Unreasonable Behaviour in Divorce Explained

In England and Wales, there is only one ground for divorce, which is the irretrievable breakdown of the marriage.

The person who starts divorce proceedings (called the Petitioner), when issuing the divorce application, must show that the marriage has irretrievably broken down by relying on one of five facts:

      • Adultery
      • Unreasonable behaviour
      • Separation after two years with the Respondent’s consent
      • Separation after five years without the Respondent’s consent
      • Desertion

Unreasonable behaviour is, according to the Office for National Statistics, “the most common reason for divorce”; and in 2017, “37% of all husbands and 52% of all wives” applied for divorce on the grounds of unreasonable behaviour.

For initial advice get in touch with our Family Law and Divorce Solicitors.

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What Does Unreasonable Behaviour Mean?

Although referred to as ‘unreasonable behaviour’, it should be noted that this is shorthand and the law in full states that “the respondent has behaved in such a way that the petitioner cannot reasonably be expected to live with the respondent”.

What is the Test for Unreasonable Behaviour?

In the divorce case Livingstone-Stallard v Livingstone-Stallard (1974), the Judge set out the following test for unreasonable behaviour:

“Would any right-thinking person come to the conclusion that this husband has behaved in such a way that this wife cannot reasonably be expected to live with him, taking into account the whole of the circumstances and the character and personalities of the parties?”

The initial consideration by the Court of the allegations of behaviour is objective. But the subjective element quickly comes into play as the effect on that particular person and all the circumstances of the parties must be considered. This will naturally come from their viewpoint.

Unreasonable Behaviour in Owens v Owens Divorce Case

The issue of what constitutes unreasonable behaviour in divorce has also been placed under the spotlight in the very recent divorce case of Owens vs Owens.

Tini Owens claimed her marriage to her husband is loveless, had broken down irrevocably and that she shouldn’t reasonably be expected to stay married.

However, her divorce application was dismissed by the Judge who said Mrs Owens had failed to prove that her husband had behaved in such a way that she could not reasonably be expected to live with him.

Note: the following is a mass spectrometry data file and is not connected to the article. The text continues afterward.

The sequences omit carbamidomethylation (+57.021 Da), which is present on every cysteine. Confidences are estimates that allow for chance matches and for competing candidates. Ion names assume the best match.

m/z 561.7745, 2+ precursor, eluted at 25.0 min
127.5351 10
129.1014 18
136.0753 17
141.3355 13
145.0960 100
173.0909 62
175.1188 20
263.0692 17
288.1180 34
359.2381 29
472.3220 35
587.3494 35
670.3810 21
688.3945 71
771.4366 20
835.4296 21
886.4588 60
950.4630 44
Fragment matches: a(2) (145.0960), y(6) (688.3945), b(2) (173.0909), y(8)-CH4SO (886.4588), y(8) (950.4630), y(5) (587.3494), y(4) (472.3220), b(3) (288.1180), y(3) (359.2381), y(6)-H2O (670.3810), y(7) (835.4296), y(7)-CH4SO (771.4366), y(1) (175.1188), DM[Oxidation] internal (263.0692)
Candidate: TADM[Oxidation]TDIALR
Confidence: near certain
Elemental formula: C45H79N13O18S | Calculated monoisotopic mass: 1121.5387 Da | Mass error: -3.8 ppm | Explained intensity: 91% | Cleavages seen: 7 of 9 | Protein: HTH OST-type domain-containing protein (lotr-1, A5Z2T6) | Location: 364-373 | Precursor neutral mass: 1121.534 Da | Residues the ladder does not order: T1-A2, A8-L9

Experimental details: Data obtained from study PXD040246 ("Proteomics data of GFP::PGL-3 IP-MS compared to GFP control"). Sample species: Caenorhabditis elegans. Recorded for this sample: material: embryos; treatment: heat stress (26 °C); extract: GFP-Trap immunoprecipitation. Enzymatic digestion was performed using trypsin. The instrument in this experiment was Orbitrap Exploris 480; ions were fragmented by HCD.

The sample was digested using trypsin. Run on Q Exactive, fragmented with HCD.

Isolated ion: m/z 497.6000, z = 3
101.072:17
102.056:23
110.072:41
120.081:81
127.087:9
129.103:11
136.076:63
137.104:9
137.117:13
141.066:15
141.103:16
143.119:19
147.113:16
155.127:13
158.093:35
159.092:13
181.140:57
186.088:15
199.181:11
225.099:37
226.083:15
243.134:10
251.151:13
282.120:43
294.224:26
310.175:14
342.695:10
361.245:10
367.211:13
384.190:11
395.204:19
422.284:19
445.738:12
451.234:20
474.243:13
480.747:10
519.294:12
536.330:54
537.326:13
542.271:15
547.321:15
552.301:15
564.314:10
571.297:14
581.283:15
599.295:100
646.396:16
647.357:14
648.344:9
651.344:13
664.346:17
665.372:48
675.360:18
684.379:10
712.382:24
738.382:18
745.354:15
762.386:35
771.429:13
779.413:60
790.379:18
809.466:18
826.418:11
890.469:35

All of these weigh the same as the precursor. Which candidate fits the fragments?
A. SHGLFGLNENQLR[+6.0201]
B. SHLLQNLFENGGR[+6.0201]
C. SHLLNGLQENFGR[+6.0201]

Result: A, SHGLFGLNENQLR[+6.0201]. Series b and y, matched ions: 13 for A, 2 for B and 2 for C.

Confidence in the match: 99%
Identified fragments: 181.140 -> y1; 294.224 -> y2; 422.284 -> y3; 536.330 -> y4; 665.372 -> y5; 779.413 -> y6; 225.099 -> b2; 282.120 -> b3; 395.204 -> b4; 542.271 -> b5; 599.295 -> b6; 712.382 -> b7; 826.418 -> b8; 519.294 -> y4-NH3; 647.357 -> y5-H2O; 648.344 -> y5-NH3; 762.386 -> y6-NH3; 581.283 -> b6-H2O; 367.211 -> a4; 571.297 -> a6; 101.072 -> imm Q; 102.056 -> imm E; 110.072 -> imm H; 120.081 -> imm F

Despite listing 27 examples of Mr Owen’s behaviour, including the following:

      • Prioritising work above home life
      • Not giving her love, attention or affection
      • Being moody and argumentative
      • Being unpleasant and disparaging towards her and friends

Mrs Owens’ divorce application failed to meet the threshold for unreasonable behaviour. The Judge commented that the application was “hopeless”, “anodyne”, with the particulars being “at best flimsy” and no more than “minor altercations of a kind to be expected in a marriage”.

Mrs Owens’ appealed the decision and it went all the way to the UK Supreme Court. However, the decision was upheld.

Although it was acknowledged that the decision left Mrs Owens “trapped in (a) loveless marriage”, the UK Supreme Court decided that the Judge in the first instance had in fact applied the law correctly, and Mrs Owens had failed to prove that Mr Owens had behaved in such a way that she couldn’t be expected to live with him.

The divorce case resulted in very strong calls for the current law to be reviewed by parliament, in order to move away from this “fault-based” system” - and justice secretary David Gauke has since confirmed the UK government will introduce this reform, so couples no longer have to wait years or apportion blame for the collapse of their relationship.

Couples applying for divorce on the grounds of unreasonable behaviour should:

    • Set out the respondent’s unreasonable behaviour briefly but with sufficient detail to satisfy the Court. You don’t want a specific example that can be disproved. Patterns of behaviour are best.
    • Explain the effect of the behaviour on the person making the application - how did it make them feel?
    • Try to avoid including references to the children.
    • If the parties still live together, then the respondent’s behaviour should be ongoing or at least have taken place within six months of the divorce application being issued.
    • If the parties are reasonably amicable, it’s encouraged that the person applying provides the respondent with a copy of the application and ‘unreasonable behaviour’ particulars before issuing at Court. This is an attempt to try and ensure that the application is not defended and also to reduce animosity. This isn’t appropriate if there is domestic violence.
    • If the person applying suspects adultery, but there is no admission or evidence, then it can be listed as a particular of ‘unreasonable behaviour’ in terms of “improper association”.
    • The person making the application should reserve their right to add further and better particulars should the divorce be contested (disputed). So, further evidence of the facts relied on can be provided and may help satisfy the Court that the statutory test of unreasonableness is met.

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